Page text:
Lamborghini often pulls something pretty big out of the bag for Geneva; perfect place too, after all, given it's the premier European motor show and, to be frank, is attended by really rich people. For examples, see the Huracan Performante in 2017, the Centenario in 2016 and the Aventador J in 2012.
In fact, it's that latter concept that's most relevant to the newest, Lamborghini having now stripped the top from the Aventador SVJ to create the SVJ Roadster, the most direct link back to that wild Jota we'll ever see. It also means that Lamborghini's pair of debutants at the Palexpo are two 200mph convertibles which, even if you're not really into Lambos, is a pretty cool thing to rock up to a motor show with.
In case you weren't already sold on the extraordinary looks (that colour is Bronzo Zetas, just so you know), Lamborghini CEO Stefano Domenicali sells the car pretty well: "With the same extraordinary performance roof on or off, the Aventador SVJ Roadster incorporates the dynamism of the coupe with the unique spirit of a Lamborghini roadster."
Pleasingly, it would appear that everything that made the coupe so spellbinding has made it to the Roadster. Looks are of course a key factor, Lamborghini adamant that this car "sports the Aventador SVJ's design purity, inspired by super fast, super athletic, aeronautical references such as spaceships and jet fighters as well as race motorbikes." So now you know; Lamborghini deliberately designs them to look like spaceships. More tangibly, that means the same 770hp, 6.5-litre V12, same second generation of active aero and same reworked magnetorheological suspension.
In fact, Lamborghini maintains that airflow over the car is unchanged regardless of whether the roof is on or off, with a 40 per cent increase in downforce over an SV, and that the ALA can react in less than 500 milliseconds. The transformation even extends to the tyres, Pirelli P Zero Corsas being standard fit for the SVJ Roadster but with Trofeo Rs available should owners fancy taking their car and emulating that incredible Nurburgring lap. What is the convertible record, come to think of it?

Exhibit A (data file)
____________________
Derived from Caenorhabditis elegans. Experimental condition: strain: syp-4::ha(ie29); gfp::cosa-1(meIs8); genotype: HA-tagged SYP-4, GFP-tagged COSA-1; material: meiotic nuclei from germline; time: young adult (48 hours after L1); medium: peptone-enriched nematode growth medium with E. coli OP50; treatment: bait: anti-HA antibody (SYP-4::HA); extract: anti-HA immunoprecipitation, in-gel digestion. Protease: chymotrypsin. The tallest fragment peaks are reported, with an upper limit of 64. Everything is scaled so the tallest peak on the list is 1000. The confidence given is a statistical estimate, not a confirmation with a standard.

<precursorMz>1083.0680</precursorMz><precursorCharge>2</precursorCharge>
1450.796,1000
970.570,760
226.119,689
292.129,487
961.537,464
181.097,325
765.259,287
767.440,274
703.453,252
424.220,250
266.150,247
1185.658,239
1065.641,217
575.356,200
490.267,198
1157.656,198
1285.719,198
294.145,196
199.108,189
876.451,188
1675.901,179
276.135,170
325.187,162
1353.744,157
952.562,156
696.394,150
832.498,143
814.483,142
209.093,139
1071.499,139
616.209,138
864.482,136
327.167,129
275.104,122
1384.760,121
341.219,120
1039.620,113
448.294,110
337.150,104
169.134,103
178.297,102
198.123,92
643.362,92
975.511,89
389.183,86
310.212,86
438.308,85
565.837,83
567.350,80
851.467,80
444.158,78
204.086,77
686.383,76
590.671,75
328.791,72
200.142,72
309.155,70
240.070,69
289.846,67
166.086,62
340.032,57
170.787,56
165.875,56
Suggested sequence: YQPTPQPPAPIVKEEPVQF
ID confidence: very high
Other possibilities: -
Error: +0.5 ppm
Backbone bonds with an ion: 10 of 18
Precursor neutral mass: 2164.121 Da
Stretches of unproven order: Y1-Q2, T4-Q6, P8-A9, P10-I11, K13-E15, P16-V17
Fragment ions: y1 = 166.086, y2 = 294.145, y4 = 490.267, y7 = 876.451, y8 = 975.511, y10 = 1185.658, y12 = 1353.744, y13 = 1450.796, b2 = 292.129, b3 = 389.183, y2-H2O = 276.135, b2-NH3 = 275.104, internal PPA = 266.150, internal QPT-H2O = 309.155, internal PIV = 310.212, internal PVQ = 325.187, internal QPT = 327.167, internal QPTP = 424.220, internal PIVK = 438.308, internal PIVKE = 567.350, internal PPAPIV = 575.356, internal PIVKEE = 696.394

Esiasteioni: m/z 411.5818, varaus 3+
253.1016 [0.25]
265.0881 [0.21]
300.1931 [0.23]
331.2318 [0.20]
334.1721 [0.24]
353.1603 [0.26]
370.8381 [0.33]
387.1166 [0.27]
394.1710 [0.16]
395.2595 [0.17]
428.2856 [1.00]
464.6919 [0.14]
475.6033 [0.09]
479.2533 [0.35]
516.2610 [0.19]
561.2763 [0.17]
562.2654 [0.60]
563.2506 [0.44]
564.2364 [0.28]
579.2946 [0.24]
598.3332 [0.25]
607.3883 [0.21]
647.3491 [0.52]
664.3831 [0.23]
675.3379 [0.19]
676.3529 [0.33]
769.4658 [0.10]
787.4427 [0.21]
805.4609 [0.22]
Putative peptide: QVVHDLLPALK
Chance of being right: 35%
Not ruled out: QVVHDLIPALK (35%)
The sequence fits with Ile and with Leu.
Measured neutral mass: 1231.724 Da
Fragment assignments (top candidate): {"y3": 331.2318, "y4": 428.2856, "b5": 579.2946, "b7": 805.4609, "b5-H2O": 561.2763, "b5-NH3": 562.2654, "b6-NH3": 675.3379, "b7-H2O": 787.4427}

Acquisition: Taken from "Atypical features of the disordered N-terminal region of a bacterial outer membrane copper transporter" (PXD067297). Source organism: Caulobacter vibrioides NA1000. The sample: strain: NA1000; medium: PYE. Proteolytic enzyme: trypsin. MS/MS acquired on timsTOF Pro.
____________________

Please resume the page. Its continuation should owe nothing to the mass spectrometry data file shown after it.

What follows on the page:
Furthermore, while the Aventador's manual roof is a bit of a faff - levers having to be pulled and parts having to be stowed - it does mean that weight gain over the hardtop is considerably less than with the Huracan. The V10 car carries another 125kg of roof, strengthening and gubbins over the coupe, while this SVJ is only 50kg up on standard - so 1,575kg dry. That, in turn, should mean it's damn near as sharp to drive, particularly given the carbon tub, and there's a negligible difference in performance: that coupe does 0-124mph in 8.6 seconds, this Aventador with a roof that comes off takes 8.8. And yes, it will still do 217mph. In fact, the biggest sacrifice would seem to be in space; a luggage compartment of 140 litres will only just about take the roof, let alone much else.
Like all Lamborghinis, the Aventador SVJ Roadster can be subjected to any owner's design whims thanks to Ad Personam; apparently almost 350 colours are available. There will be just the 800 owners though, and those in Britain will be charged £387,987 for the privilege, that being Lambo's £323,323 quoted price with taxes and 20 per cent of VAT added on. Form an orderly queue...